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Home Sweet Brooklyn

By Anna Schwartz

Posted on October 1, 2020

[Candy Dept., A. I. Namm & Son Department Store], 1898, V1972.1.749 ; Early Brooklyn and Long Island photograph collection, ARC.201; Brooklyn Historical Society.

Halloween is still four weeks away, but store shelves are already stocked with candy for eager trick-or-treaters. While today most of the candy is manufactured outside of New York, a hundred years ago Brooklyn had a thriving candy industry.

In the mid nineteenth and early twentieth century, Brooklyn was one of the largest confectionery and chocolate manufacturing centers in the United States. By 1908, local factories produced 130,000,000 pounds of candy a year. Dozens of companies including chocolatier giant Rockwood & Company, the National Licorice Company, and Mason, Au & Magenheimer Confectioner Mfg. Co. churned out an assortment of sweets–gumdrops, licorice buttons, chocolate dainties, mint patties, and mixed creams–for a growing and broad customer base.

Most of Brooklyn’s confectionery factories were concentrated in Williamsburg and Wallabout. Women and young girls made up a substantial portion of the labor force. They were often tasked with dipping, wrapping, packing, and shipping the sweets while their male counterparts operated the machinery. This 1918 advertisement from Wallace & Co. targeted “girls over 16” and “women under 60” by promising steady work, good pay, and pleasant and cheerful surroundings. The ad, however, belies a dark side to Brooklyn’s sweet past.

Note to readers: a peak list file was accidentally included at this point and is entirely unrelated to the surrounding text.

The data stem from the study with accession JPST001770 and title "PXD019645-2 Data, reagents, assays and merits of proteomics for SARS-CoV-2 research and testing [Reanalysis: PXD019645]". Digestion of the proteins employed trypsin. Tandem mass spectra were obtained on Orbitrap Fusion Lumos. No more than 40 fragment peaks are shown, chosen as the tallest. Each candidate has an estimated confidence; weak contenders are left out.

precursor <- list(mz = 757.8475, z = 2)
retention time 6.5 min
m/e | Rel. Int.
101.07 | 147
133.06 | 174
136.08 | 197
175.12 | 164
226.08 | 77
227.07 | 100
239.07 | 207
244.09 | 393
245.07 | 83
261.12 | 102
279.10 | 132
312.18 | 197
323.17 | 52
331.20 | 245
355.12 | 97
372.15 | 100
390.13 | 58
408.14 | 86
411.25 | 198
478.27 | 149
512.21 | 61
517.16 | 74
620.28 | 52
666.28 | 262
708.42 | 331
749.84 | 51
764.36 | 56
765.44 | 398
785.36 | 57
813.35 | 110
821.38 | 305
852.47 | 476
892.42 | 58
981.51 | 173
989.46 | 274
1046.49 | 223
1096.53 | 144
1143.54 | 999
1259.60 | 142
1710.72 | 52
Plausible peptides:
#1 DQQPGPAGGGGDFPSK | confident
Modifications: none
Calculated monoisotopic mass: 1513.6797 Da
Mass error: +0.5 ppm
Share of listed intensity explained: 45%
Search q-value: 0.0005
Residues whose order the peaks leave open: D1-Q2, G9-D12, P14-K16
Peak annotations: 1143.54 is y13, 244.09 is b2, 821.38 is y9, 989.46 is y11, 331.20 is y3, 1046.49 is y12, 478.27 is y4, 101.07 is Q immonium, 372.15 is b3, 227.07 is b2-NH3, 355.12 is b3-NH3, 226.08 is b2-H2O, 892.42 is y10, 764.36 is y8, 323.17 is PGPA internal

Despite new employment opportunities, many workers toiled in poor and dangerous working conditions. The coal furnaces and flammable raw materials made confectionery factories particularly vulnerable to fires. In 1915, a large fire broke out in the Diamond Candy Company factory, killing over twenty employees. The owners Edward and Celia Diamond had neglected to fireproof hallways and install automatic sprinklers despite repeated orders from the State Department of Labor.

Perhaps the most infamous confectionery fire occurred in 1919 at the Rockwood & Company factory near the Brooklyn Navy Yard. Luckily, no one was injured. For hours the streets ran dark with chocolate. According to the Brooklyn Daily Eagle, children from all over the borough descended upon the sugar crusted streets and left only when satiated and chocolate gorged.

Interested in seeing more photos from BHS’s collection? Visit our online image gallery, which includes a selection of our images. We look forward inviting you back to BHS is the future to research in our entire collection of images, archives, maps, and special collections. In the meantime, please visit our digital collections, available here. Our reference staff are still available to help with your research! You can reach us at [email protected]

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